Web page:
Songs of Sisterhood: How the Spice Girls Changed the World

Known as the most successful female band in history, the Spice Girls have achieved so much more than international acclaim. During their six year life span, which took place between 1994 and 2000, this group of five seemingly ordinary young women influenced British pop culture in an extraordinary way. Armed with unassailable talent and an inexorable passion to create a distinctive musical style, band members Geri Halliwell, Melanie Chrisholm, Melanie Brown, Emma Bunton and Victoria Adams united to transform the then male-dominated music industry. Over the course of their reign, they not only gained a pivotal standing in the British music industry, but also succeeded in inspiring a generation of young women to exercise the self-belief and values of friendship, which are discussed in depth in the lyrics of their songs.

Having been formed in a manufactured way, the girls were determined to interject their own ideologies into the music they produced and the image they portrayed – a desire which was frequently opposed by the various managers with whom they worked. Throughout their career, the band struggled against the restrictive ideas of many managers and producers, eventually going on to successfully managing themselves.

Despite the influence that various composers and lyricists had on their music, the key ideas of the band were consistently apparent in their songs. In all of their songs, the band always illustrated their central belief: that any woman from anywhere, regardless of social class or background, can achieve anything.

Their music injected a much-needed philosophy of gender equality in to the British music industry with songs such as ‘Say You’ll Be There’, which, as well as being irresistibly catchy, advocated the idea that the commitment in romantic relationships should be shared equally between lovers. Their first and arguably most famous hit, ‘Wannabe’, contains within it strong connotations of friendship over romance, advising young women to consider the long-lasting value of friendship when choosing a romantic partner. Perhaps the most important message they have provided young women with, appears in ‘2 Become 1’, in which the well-crafted lyrics implore young female listeners to not give in to social pressure to lose their virginity as quickly as possible, but to wait for a sexual partner who respects them entirely for who they are.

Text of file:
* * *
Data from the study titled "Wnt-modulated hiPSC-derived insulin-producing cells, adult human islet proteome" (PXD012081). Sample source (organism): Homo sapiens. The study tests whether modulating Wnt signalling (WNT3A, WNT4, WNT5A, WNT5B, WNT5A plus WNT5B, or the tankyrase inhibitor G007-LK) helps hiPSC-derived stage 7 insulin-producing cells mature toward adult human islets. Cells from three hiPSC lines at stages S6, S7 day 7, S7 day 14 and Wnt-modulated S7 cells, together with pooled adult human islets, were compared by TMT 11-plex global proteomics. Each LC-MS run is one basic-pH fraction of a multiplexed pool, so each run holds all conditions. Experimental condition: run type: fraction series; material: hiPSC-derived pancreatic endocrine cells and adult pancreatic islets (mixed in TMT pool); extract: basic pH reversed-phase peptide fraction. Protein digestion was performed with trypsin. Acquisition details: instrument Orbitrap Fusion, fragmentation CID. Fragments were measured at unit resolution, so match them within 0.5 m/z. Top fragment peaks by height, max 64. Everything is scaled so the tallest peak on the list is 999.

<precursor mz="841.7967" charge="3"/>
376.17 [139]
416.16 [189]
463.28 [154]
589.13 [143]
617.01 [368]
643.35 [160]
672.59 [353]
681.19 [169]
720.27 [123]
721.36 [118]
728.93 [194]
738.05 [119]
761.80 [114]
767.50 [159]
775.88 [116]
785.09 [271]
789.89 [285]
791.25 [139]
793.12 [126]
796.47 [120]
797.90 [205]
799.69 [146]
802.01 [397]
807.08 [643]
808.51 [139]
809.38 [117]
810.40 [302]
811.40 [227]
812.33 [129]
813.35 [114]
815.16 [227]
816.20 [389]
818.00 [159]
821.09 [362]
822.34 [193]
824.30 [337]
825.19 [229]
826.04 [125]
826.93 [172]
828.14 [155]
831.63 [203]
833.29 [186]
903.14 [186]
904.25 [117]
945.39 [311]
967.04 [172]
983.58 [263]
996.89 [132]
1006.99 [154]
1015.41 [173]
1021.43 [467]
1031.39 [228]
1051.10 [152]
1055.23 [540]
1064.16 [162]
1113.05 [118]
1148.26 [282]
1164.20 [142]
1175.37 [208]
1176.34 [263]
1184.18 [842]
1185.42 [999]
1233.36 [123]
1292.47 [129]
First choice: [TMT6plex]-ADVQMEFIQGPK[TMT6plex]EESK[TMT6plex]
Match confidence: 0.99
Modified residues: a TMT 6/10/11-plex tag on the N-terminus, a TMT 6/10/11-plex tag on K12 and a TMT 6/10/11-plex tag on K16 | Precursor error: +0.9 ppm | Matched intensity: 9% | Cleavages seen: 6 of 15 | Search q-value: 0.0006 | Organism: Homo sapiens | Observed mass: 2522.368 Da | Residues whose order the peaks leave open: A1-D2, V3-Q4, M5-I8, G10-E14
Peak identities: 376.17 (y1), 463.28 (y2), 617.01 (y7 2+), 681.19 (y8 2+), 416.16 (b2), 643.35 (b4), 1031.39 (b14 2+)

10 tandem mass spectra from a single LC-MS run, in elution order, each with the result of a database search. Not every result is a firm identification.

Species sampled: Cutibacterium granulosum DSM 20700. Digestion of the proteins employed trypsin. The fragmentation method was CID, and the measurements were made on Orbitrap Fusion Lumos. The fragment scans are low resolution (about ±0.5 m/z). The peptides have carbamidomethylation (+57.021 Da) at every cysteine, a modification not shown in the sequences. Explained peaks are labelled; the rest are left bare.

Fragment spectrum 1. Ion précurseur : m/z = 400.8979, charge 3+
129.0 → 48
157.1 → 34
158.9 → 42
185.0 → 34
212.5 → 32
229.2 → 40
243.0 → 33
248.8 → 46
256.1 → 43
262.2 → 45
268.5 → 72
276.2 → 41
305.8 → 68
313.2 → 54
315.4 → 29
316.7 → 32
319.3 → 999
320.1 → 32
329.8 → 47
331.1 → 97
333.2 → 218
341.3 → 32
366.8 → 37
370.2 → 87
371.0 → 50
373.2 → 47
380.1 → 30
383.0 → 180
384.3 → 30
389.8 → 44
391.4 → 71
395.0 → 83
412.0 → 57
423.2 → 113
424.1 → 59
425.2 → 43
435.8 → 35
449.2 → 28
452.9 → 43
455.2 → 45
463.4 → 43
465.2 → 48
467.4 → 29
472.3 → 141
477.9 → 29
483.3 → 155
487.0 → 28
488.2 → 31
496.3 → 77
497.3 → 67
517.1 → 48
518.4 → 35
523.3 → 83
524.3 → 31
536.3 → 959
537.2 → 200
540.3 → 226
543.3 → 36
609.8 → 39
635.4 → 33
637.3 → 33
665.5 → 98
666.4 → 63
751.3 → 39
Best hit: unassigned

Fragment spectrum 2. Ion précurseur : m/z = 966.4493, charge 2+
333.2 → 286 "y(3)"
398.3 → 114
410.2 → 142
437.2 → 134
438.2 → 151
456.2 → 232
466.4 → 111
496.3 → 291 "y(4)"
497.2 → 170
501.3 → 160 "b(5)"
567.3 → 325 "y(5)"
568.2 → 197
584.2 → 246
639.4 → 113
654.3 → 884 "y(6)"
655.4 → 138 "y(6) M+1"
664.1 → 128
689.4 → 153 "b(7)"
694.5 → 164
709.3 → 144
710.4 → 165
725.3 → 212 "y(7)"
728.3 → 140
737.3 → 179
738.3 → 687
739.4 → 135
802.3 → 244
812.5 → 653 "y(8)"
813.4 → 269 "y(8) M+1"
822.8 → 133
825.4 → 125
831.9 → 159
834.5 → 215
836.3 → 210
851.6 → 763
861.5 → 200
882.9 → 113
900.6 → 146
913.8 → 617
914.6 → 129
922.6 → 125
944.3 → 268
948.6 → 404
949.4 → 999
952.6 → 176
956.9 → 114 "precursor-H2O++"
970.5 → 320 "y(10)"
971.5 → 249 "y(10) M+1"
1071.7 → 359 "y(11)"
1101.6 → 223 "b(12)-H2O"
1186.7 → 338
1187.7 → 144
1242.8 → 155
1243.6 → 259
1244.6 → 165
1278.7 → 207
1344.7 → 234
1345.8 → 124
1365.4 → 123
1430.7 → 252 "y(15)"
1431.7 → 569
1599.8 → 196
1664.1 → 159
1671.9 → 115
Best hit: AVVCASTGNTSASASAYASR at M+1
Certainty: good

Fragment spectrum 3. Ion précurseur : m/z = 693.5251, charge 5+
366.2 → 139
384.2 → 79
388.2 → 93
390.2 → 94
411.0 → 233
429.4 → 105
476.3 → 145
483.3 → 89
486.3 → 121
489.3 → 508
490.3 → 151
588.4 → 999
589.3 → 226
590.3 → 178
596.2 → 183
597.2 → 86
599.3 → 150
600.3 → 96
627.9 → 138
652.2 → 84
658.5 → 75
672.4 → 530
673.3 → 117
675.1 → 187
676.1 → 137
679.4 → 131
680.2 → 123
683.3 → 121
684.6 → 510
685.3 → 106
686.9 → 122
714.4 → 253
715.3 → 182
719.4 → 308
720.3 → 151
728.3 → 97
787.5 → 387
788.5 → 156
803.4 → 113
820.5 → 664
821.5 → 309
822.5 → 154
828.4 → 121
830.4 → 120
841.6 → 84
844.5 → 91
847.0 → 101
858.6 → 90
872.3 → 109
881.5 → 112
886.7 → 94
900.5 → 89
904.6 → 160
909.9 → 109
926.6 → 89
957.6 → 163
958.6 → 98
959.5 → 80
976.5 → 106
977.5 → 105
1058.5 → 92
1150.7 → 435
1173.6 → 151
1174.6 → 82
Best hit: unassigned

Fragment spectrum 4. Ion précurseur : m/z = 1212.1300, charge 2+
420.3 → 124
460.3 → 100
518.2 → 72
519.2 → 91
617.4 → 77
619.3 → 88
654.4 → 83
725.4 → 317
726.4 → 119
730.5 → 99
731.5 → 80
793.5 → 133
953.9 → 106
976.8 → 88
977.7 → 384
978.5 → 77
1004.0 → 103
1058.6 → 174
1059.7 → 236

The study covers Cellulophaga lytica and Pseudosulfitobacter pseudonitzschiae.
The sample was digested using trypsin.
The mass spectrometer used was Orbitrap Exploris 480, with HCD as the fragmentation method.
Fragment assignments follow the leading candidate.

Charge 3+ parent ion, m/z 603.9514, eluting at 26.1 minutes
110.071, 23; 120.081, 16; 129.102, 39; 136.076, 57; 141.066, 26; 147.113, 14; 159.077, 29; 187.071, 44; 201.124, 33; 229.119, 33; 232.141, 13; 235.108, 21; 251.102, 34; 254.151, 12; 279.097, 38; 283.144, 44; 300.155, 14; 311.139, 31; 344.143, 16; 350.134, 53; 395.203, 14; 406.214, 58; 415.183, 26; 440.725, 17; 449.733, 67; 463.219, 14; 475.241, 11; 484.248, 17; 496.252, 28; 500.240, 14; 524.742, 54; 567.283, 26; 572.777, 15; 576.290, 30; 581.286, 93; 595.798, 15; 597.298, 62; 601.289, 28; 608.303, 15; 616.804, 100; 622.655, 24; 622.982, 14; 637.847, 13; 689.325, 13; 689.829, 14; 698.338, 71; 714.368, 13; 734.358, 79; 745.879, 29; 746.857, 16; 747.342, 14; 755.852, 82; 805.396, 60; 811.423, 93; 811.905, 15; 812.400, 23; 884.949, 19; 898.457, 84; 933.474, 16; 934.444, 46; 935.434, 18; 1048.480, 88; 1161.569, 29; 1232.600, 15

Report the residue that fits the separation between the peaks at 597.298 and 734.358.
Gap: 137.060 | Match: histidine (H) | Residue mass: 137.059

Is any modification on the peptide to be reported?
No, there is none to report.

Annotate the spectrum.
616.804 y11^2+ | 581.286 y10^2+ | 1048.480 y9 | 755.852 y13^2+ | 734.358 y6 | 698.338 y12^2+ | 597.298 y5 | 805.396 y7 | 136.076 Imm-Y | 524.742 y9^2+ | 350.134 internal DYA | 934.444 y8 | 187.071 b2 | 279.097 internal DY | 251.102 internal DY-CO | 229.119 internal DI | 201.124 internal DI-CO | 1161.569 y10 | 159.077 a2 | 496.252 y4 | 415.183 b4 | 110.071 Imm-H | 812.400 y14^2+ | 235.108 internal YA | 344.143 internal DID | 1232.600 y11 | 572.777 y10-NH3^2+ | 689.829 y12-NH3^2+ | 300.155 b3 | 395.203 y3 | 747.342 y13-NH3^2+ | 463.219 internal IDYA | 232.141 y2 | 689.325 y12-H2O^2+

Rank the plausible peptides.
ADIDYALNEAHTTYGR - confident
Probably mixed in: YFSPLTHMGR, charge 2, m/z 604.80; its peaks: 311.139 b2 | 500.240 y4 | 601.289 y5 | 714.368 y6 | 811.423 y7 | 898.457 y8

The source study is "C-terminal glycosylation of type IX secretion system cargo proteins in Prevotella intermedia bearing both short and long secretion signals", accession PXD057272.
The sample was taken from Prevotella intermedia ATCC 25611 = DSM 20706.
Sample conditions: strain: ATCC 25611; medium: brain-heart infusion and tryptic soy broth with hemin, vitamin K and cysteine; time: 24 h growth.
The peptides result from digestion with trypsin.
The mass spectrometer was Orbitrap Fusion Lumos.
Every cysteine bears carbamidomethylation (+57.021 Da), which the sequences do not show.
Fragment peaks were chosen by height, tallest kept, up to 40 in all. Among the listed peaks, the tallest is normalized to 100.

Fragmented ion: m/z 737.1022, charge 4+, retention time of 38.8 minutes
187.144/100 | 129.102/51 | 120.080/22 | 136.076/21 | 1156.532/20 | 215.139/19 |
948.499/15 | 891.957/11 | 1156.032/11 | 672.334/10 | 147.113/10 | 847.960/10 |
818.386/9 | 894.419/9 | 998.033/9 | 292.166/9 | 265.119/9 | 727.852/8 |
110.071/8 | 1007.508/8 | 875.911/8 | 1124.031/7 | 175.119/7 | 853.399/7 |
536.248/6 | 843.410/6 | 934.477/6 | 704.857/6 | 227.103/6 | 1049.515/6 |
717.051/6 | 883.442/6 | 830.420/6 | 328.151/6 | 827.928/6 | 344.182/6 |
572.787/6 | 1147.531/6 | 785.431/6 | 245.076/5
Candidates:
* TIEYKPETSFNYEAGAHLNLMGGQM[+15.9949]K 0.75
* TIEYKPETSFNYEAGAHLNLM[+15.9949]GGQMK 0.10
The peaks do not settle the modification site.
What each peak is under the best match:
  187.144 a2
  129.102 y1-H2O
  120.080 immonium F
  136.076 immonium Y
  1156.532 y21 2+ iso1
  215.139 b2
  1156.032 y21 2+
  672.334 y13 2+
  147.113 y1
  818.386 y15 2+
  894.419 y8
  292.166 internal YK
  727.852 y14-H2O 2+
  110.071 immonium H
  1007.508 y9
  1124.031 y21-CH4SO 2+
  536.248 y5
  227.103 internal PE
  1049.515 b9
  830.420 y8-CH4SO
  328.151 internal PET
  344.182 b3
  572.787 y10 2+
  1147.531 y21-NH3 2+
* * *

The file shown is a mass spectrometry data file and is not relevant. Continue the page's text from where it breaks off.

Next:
Although the governing ideas in these songs may sound simple to many listeners, they are invaluable to young girls trying to find themselves in an overtly sexualised and frightening world. These songs did not just provide young women with sing-a-long material; they provided a life-line for them, from one woman to another. Young female fans learnt lessons which they have carried into their adult lives today. Through tireless endeavour, teamwork and, most significantly, friendship, the music of the Spice Girls inspired a generation of young women.

It was not just their music that made them stand out. The girls themselves, each from different parts of the country and from different walks of life, demonstrated that social class or racial background have no influence over what a person can do with their life. Most boy bands consisted of members that belonged to the same social group, some even originating from the same town. Therefore, the variety of accents and mannerisms which existed in the Spice Girls illustrated one of the central principles that each shared: that it is not our origins which define us, but our ambitions.

The diversity of the band helped to illuminate the growing idea in the late 1990s that social background should not limit a person’s potential. Overall, every aspect of the band defined their distinction within a world of generic pop. The main focus of self-belief and individuality resonates throughout all of their songs, which in turn express the distinctive personality of each band member. Thanks to their innovative outlook, each song encourages each and every woman to be unique and different. To the Spice Girls, self-expression is everything, which is why they are still recognised as one of the most influential bands in British history.

Beth Andralojc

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